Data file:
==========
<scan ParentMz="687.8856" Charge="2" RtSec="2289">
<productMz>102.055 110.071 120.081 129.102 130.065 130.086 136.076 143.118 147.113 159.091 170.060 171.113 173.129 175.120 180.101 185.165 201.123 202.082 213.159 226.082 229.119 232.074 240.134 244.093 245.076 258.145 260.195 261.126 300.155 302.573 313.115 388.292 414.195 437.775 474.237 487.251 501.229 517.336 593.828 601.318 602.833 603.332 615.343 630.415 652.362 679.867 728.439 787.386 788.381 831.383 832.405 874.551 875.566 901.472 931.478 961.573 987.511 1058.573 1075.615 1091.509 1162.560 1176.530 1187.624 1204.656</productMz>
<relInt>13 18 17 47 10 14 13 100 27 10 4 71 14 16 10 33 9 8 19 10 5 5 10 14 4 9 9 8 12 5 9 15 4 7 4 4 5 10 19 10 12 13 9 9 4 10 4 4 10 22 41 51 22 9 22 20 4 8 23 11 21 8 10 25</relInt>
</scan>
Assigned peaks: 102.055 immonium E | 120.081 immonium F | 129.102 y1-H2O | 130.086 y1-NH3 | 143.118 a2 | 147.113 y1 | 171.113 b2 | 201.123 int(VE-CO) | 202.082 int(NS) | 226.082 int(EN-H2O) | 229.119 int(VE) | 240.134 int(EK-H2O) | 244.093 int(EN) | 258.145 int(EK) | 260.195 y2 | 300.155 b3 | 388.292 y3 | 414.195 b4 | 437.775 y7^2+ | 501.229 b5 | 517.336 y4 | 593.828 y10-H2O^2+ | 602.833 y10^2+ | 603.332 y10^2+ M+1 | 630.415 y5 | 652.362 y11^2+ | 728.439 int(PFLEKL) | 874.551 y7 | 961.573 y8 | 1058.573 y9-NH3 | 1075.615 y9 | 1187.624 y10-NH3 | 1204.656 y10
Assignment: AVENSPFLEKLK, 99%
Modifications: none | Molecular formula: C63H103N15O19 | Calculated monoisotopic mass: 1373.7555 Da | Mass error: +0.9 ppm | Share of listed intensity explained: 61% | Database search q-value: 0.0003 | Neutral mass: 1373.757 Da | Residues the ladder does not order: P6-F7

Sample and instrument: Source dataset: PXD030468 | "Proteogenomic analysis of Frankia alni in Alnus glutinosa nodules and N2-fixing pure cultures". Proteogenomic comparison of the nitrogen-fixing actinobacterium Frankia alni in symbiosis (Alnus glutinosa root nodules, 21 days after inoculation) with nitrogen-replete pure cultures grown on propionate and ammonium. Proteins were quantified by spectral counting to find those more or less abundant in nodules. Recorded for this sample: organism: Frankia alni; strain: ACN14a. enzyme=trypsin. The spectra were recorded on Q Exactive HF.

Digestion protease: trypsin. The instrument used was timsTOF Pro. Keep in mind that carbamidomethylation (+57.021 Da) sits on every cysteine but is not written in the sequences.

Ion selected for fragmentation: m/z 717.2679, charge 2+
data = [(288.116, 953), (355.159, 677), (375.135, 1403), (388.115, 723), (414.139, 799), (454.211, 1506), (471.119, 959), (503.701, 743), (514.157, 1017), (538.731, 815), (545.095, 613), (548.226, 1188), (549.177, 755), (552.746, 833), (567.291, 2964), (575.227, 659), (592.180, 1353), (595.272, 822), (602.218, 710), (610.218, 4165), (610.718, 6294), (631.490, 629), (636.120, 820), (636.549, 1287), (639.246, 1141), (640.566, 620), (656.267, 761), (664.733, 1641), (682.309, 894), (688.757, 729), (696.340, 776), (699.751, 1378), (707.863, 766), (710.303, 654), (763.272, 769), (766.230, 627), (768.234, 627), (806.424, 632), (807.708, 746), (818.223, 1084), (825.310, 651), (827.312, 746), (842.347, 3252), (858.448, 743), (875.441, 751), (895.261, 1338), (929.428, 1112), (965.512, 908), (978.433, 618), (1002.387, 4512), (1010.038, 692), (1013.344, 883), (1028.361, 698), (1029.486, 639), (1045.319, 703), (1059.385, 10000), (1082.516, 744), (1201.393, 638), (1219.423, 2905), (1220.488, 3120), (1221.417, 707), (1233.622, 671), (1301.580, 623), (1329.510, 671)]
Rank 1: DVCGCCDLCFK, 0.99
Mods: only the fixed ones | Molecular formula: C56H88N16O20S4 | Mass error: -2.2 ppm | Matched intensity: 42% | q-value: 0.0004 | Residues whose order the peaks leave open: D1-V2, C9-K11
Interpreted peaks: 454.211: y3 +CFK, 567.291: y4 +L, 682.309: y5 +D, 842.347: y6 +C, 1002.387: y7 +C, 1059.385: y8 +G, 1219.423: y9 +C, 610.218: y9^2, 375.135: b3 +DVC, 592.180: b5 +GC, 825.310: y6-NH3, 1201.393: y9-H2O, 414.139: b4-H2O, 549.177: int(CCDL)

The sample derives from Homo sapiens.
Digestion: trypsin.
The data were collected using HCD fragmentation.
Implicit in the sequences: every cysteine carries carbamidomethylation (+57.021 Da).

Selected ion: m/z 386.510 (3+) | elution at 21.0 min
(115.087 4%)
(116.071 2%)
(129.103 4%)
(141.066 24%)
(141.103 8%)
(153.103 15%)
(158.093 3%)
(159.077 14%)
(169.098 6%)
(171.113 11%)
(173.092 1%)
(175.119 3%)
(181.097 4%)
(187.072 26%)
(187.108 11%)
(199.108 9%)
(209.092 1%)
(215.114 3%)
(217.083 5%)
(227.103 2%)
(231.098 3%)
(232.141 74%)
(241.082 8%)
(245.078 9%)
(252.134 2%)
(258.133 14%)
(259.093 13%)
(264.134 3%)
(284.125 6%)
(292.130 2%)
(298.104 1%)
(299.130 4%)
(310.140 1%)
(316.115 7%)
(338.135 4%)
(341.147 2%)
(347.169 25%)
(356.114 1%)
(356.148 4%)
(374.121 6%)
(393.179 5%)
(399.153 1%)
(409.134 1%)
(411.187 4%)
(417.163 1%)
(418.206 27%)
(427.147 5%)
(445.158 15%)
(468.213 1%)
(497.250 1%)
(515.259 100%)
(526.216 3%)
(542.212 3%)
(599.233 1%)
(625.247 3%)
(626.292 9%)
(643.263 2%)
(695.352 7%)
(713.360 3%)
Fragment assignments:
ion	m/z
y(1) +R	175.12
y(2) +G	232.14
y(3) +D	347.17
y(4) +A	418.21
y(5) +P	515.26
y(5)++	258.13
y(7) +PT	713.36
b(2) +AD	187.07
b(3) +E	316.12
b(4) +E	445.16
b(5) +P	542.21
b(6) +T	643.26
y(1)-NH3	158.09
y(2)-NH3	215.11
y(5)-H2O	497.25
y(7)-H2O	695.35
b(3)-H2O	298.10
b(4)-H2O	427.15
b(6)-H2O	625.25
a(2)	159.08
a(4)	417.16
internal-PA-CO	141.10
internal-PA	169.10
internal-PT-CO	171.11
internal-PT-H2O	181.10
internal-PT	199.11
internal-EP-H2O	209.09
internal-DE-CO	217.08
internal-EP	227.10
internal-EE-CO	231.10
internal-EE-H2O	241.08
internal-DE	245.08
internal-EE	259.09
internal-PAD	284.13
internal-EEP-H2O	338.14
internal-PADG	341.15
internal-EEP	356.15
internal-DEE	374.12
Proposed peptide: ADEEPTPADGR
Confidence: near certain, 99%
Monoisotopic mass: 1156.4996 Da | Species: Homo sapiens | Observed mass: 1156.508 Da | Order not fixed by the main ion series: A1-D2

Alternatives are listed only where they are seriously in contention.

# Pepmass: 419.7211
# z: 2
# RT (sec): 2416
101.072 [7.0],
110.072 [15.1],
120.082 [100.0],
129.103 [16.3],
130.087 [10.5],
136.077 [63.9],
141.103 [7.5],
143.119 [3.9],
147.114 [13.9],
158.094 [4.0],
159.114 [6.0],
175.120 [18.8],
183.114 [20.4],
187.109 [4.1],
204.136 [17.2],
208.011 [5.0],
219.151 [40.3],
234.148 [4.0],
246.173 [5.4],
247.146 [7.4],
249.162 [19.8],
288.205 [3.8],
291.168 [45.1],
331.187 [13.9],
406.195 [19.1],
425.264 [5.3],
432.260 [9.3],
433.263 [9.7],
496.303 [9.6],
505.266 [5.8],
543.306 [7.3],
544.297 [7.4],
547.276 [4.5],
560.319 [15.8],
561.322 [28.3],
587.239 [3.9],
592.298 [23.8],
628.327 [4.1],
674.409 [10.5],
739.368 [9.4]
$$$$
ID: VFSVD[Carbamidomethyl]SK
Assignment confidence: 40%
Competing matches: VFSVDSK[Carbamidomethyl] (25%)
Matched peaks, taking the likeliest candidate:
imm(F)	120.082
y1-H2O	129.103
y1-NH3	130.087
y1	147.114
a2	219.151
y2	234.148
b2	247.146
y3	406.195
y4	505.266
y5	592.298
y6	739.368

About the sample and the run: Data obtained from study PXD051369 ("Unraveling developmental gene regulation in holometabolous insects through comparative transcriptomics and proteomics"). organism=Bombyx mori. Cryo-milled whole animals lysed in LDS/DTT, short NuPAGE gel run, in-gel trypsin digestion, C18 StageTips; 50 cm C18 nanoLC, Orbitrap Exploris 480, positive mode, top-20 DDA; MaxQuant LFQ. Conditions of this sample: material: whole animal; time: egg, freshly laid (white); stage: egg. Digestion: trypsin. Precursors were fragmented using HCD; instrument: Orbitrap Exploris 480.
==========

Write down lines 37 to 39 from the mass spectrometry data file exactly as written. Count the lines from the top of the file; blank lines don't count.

(215.114 3%)
(217.083 5%)
(227.103 2%)